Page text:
your analogue audio library
by Alan Zisman
(c) 2002 First
published in The Computer
Paper (Ontario edition), August 2003
like Groove Mechanic simplify shift from tapes, LPs to CDs
If you started listening to music prior to the debut
of CDs, you probably have a bunch of music in pre-digital formats:
vinyl LPs, cassette tapes, and maybe even eight-tracks. If you have a
personal computer with a CD burner, you can make your own CDs out of
this music. Doing this is completely legal; you can make copies of the
music you own for your own use.
Burning digital CD copies of your analogue LPs or
audio tapes is more complicated than simply making a greatest hits CD
from tunes that are already in digital format. It can be done, though,
and it isn't rocket science.
The first step is to get your computer and your audio
gear into the same room. Then you can connect your home stereo
equipment to your computer. You will probably need a few cables, which
can be found at Radio Shack or other electronics stores.
Best is to use a line-out (or "play") jack on a tape
player or "record" jack on a receiver, if available. If not, you can
plug into a tape player's headphone jack, but you'll need to watch
your volume levels carefully. Depending on your equipment, you may
need a cable with either a pair of mono RCA jacks or a stereo 1/8-inch
mini plug--the same sort of plug on the end of most headphone cables
that connect to your audio gear.
On the computer end, your cable will need a stereo
1/8-inch mini plug. Most soundcards have two or three jacks; look for
the one labeled "line-in." It may have an icon showing an arrow
pointing into a diamond shape. In a pinch, check your sound card's
documentation or just experiment.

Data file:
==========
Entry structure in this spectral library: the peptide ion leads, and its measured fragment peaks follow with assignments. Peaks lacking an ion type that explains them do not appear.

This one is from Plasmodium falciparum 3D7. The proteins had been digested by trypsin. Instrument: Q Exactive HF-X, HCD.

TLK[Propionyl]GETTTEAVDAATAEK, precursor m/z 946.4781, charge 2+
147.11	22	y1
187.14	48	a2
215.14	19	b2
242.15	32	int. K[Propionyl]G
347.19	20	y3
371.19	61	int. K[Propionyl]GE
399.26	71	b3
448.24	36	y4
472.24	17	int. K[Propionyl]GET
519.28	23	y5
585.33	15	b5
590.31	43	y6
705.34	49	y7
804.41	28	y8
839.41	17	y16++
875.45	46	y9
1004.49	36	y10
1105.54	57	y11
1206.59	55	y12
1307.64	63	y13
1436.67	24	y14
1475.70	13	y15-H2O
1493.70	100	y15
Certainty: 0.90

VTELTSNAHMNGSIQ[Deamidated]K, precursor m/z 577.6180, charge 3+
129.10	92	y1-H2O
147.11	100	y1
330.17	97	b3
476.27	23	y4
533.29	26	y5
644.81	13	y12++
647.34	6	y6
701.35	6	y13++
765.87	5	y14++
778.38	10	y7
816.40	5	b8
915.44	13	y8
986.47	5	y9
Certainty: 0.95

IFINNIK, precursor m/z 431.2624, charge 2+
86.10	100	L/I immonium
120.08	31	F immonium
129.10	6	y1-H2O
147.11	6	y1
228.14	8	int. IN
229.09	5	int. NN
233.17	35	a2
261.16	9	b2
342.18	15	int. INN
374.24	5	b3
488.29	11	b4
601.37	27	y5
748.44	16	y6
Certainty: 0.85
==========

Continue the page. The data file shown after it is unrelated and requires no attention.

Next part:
To reach between your audio gear and computer, you may
need to buy one or more extension cables with a 1/8-inch mini plug on
one end and a jack on the other. (Make sure you get stereo cables: the
plugs have two black stripes on them).
Don't connect your turntable directly to your
computer. Leave your turntable
connected to your receiver (or amp), and either
connect your receiver's tape-outputs or your tapedeck's play (or
line-out) jacks to your computer. I like to connect the computer to
the tapedeck's outputs, as this lets me use the tape deck's level
controls to help in the next step.
Many recent Macintosh models have a headphone-out jack
but no audio input jack. On these Macs, you need a USB audio device
such as the $70 iMic (www.griffintechnology.com). Plug it into a USB
port, then plug the cable from your audio gear into its input jack.
In recording, level refers to the signal strength
coming in. A low level will result in a recording that is barely
audible above the inevitable background noise. If you later boost the
volume, you're also amplifying the noise. A signal that's too strong
will be harsh and distorted. You want a signal that's in between: just
Recording gear uses VU meters to show recording
levels--they are either a pair of flashing lights or gauges with
moving needles. The lower two-thirds of the meter is green; the top
(or right-hand) portion is red for danger. Recording software usually
displays virtual VU meters. Adjust your input signal volume to keep
the signal as high as possible in the green, flashing into the red for